It’s that season again, when we’re reminded to be thankful — and to express thankfulness. God has told us,
“In everything give thanks; for this is God’s will for you in Christ Jesus.” 1 Thessalonians 5:18 (NASB)
Even though we know it’s God’s will, for most of us, a reminder is a good thing, because in the midst of busyness and challenges of life, we often forget to be grateful for our many blessings.
I always think of a particular incident when I think of giving thanks. Many years ago, our friend Paul noticed that his young daughter Susannah had a ritual with her bedtime prayers. She always prayed, “God, bless Mommy, and Daddy, and …” She went down her list, asking God for her all her wants.
At prayer time one night, he said, “Susannah, you have a lot to be thankful for. I’d like you to start your prayers with thanksgiving.” Susannah agreed, but Paul left on a trip the next morning and wasn’t able to reinforce his instruction.
When he returned, her prayers had not changed. He said, “Susannah, what did I ask you to do when you pray?”
She hesitated before answering. “Uhhh. Start my prayers with Halloween?”
She remembered the request—but didn’t understand what thanksgiving was and got mixed up with which holiday he had said.
Unlike Susannah, I understand what it means to give thanks and that it’s good to express appreciation, but I often get so busy that I don’t take note of what I’m grateful for, much less express it to others. I’ve resolved to do better after recently experiencing the blessing of being on the receiving end.
My husband is a pastor of a church of amazing people who regularly communicate their thanks. It makes it a joy to be part of them. However, we were recently showered with love and many expressions of appreciation. I must admit, it felt good. It deepened our love and our commitment to give more of ourselves. It also made me want to be more faithful in expressing my thanks.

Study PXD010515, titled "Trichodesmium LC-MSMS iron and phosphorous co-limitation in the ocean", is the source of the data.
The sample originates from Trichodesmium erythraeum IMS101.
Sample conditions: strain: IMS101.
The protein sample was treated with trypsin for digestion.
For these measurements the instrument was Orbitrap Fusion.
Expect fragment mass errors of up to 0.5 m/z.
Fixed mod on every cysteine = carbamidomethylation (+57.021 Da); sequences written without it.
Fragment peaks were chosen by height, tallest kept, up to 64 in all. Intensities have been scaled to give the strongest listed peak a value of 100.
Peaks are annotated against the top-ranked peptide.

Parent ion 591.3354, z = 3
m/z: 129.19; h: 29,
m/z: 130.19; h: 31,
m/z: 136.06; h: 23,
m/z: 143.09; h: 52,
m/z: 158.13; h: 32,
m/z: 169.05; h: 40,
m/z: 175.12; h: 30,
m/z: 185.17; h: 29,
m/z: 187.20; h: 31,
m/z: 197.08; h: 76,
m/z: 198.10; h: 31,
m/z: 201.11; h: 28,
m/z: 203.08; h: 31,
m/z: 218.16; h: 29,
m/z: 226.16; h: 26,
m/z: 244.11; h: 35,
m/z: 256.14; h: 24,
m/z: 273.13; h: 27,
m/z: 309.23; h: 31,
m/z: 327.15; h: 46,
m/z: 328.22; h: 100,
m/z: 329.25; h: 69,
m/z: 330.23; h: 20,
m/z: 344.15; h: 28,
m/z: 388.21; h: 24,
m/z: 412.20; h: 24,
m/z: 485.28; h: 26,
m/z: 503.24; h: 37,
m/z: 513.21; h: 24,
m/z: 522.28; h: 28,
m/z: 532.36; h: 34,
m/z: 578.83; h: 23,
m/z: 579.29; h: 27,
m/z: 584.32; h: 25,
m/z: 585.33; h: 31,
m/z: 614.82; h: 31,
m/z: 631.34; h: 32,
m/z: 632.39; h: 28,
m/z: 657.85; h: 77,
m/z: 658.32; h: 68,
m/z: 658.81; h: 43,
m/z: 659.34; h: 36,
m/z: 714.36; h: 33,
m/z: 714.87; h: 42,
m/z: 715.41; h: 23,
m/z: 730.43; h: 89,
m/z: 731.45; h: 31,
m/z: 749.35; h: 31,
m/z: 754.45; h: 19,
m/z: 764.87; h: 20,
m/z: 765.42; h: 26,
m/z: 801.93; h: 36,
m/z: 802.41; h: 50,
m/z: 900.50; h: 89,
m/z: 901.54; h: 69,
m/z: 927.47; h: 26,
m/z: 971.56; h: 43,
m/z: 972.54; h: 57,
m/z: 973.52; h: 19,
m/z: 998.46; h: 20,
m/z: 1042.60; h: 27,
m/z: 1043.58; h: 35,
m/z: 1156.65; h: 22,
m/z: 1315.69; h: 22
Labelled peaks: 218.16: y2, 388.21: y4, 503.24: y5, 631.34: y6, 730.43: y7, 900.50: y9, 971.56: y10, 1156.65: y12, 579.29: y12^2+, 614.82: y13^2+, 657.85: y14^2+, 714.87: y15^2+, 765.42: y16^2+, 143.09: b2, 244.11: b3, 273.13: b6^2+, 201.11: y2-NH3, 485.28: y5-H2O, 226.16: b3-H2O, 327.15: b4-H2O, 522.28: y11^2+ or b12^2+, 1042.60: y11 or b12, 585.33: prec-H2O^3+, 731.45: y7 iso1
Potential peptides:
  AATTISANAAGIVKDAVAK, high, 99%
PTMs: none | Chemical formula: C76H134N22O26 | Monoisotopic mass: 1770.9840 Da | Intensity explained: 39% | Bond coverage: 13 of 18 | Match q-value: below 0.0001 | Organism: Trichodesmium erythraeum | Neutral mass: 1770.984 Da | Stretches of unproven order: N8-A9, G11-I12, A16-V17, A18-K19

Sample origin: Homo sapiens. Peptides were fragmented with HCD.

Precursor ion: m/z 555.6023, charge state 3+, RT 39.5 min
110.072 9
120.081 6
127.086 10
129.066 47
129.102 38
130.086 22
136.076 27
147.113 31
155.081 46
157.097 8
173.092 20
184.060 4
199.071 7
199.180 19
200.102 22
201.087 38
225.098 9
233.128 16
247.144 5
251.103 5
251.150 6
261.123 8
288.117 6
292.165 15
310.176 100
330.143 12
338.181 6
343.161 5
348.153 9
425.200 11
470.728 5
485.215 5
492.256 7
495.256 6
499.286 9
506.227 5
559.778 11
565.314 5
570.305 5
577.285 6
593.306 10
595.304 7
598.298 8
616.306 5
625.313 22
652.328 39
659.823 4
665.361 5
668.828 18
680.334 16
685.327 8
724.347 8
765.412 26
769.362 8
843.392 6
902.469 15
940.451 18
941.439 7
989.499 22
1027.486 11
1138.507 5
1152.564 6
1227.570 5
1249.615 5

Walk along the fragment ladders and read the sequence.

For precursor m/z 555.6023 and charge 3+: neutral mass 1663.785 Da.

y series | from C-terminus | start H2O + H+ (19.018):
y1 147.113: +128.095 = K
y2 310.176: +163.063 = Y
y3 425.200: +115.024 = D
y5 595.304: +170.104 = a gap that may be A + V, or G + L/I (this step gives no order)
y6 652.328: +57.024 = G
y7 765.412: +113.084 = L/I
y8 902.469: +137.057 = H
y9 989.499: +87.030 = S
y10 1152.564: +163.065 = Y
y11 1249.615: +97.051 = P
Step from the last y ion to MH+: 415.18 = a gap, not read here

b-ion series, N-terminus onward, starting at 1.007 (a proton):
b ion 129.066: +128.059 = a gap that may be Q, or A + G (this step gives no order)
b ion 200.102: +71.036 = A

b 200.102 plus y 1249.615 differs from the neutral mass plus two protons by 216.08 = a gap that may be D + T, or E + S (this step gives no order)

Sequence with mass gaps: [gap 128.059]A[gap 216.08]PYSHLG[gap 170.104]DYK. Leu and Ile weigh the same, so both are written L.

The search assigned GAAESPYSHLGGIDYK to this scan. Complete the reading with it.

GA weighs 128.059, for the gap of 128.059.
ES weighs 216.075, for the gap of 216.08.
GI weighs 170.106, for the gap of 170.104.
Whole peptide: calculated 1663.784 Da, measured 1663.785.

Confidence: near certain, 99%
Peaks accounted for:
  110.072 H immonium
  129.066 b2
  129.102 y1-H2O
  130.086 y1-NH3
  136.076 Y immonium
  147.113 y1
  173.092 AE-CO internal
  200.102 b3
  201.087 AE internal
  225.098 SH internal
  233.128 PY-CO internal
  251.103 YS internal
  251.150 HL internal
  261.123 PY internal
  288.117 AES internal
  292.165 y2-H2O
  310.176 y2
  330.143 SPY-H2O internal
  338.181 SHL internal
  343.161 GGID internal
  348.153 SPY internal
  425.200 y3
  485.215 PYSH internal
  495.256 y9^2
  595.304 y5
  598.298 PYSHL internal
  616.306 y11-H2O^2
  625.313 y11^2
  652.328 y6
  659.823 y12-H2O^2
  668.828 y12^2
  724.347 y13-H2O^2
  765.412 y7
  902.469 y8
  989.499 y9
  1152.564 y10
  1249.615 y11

But that was just the beginning of the day. After church and the dinner that followed, our home filled with out-of-town family who came to celebrate Dad’s 89th birthday. We visited, celebrated, and enjoyed being together. After the meal, while still around the table, I was once again struck with what an impact it makes to speak words of appreciation.
Robert’s youngest brother said, “Dad, at our house, we have a tradition that we do on birthdays, and we’d like to do it now.” He went on to explain that we wanted to each share something with Dad that we appreciated about him, starting with the youngest and moving up.
Seven-year-old Elena went first, and one at a time, each of ten people shared something they were grateful for, something Dad had done that had blessed his or her life. Most shared two or three things that had made an impact — and all sounded sincere.
At least once, Dad’s eyes filled with tears. Others were touched too. It was a precious time and a much bigger blessing than the simple gifts given earlier.
It was also powerful. Dad wasn’t the only one blessed. We all left the table encouraged, strengthened, and closer to one another because of words of gratefulness. All we did was say thanks — but we don’t make a point to do that often enough. I basked in the blessing and power of the time around the table for several days.
I wish we had practiced that tradition in our home as our children were growing up. In fact, I’m wondering how to stimulate more giving of thanks in other settings — of open, sincere, thoughtful expressions of appreciation. If you have ideas, I’m interested.
However, after some thought, I’ve decided that the best place to begin is with myself. I might not impact the whole community, but I could encourage some.
Meanwhile, I hope your Thanksgiving is blessed with gratefulness—and with thanksgiving.
Copyright © Kay Camenisch. Used by permission.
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